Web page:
In the aftermath of Jared Lee Loughner’s shooting spree in Tucson, Ariz., there has been much talk about who is to blame for the deaths and mayhem. The media punditry alternately pointed fingers and circled wagons, and the National Rifle Association rolled out its customary defenses. They need not have bothered. The U.S. public now seems somehow to tacitly accept the odd proposition that such occasional bloodletting is the price we pay for “a well-regulated militia.” Conservative commentators initially appeared on the defensive, none more so than the cable television celebrity and governor manquée Sarah Palin, who vigorously rejected any suggestion that the nation’s over-the-top political rhetoric had any role to play in the attack.
Ms. Palin argued that the only person responsible for the violence perpetrated by Jared Loughner was Jared Loughner himself—not the U.S. gun industry, not the N.R.A., not Arizona’s recently diminished mental health services, not you, not me. No; the only responsible party here appears to be a young man afflicted with a serious mental illness, who by all accounts has been drifting further away from reality for months; a young man who was not placed with an accountable mental health authority, was not reported by his family or community or by a college administration that banned him from school because of his erratic behavior; a mentally ill person who was still able to acquire a semi-automatic weapon with an extended magazine. Loughner alone is to blame for the deadly outcome in a Safeway parking lot.
Can we really get off the hook that easily?
Back in the Reagan era, when the nation first discovered the undeserving poor, another catchphrase similarly entered the public lexicon: “personal responsibility.” It is a phrase that has endured much cultural ebb and flow since Reagan was in office, now recovered again to continue its mission of obscuring the communal responsibility we share in this thing we call society.
Yes, Jared Loughner alone pulled the trigger. But the events that brought him to his terrible appointment with Rep. Gabrielle Giffords and her constituents thread through many lives, including yours and mine. In an over-eager embrace of our predominant culture’s rugged Calvinistic tendencies, thoroughly Americanized Catholics seem to wish away their faith’s communal, collectivist roots.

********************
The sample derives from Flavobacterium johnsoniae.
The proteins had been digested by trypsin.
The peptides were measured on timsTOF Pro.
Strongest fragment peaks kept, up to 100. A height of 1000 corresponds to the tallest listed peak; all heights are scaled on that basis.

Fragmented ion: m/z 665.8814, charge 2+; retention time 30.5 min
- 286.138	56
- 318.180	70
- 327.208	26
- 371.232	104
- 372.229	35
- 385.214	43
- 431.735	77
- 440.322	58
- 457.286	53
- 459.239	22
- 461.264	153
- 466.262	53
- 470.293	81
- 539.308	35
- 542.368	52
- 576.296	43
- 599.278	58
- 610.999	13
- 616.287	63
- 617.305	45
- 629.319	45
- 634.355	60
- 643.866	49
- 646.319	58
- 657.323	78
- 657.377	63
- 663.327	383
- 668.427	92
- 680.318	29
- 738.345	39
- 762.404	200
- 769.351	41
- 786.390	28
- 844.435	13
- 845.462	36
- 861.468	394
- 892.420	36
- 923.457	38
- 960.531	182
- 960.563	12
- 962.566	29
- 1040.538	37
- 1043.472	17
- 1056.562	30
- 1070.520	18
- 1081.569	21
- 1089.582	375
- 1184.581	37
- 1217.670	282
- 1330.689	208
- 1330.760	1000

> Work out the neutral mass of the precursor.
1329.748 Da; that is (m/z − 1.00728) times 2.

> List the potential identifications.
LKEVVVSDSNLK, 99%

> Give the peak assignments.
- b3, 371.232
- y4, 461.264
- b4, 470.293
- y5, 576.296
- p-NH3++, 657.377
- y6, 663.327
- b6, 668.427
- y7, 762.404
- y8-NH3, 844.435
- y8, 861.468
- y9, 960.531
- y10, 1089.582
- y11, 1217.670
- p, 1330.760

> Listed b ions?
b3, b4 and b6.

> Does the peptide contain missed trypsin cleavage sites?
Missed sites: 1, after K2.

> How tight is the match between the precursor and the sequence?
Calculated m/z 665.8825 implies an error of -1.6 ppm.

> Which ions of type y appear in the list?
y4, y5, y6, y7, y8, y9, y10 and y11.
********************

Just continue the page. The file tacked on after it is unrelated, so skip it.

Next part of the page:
It is O.K. to avoid those “c” words if they smack too much of socialism for your tastes. Just remember the scriptural challenge voiced by Cain, one we are still required to accept anew. We are our brothers’ keepers, a responsibility we bear personally in our daily works and communally in the policies we promote and the structures we build that allow us to live justly, together, in society. On Jan. 8 in Tucson, we failed in those elementary obligations.
The editors join me in offering our grateful appreciation to George Anderson, S.J., on his retirement from America’s editorial board. Since August 1994 he has offered our readers a distinctive voice with his down-to-earth friendship with the poor and victims of injustice. A former prison chaplain and inner-city pastor, he also possesses a special sensibility for questions of domestic policy and penned many of our editorials on issues from criminal justice to drug policy to migration. At America he was truly our conscience. We will miss him as he returns to parish work.
We also welcome to the editorial board Edward W. Schmidt, S.J., former provincial superior of the Chicago Province of the Jesuits and founding business manager of Company magazine.
Drew Christiansen, S.J.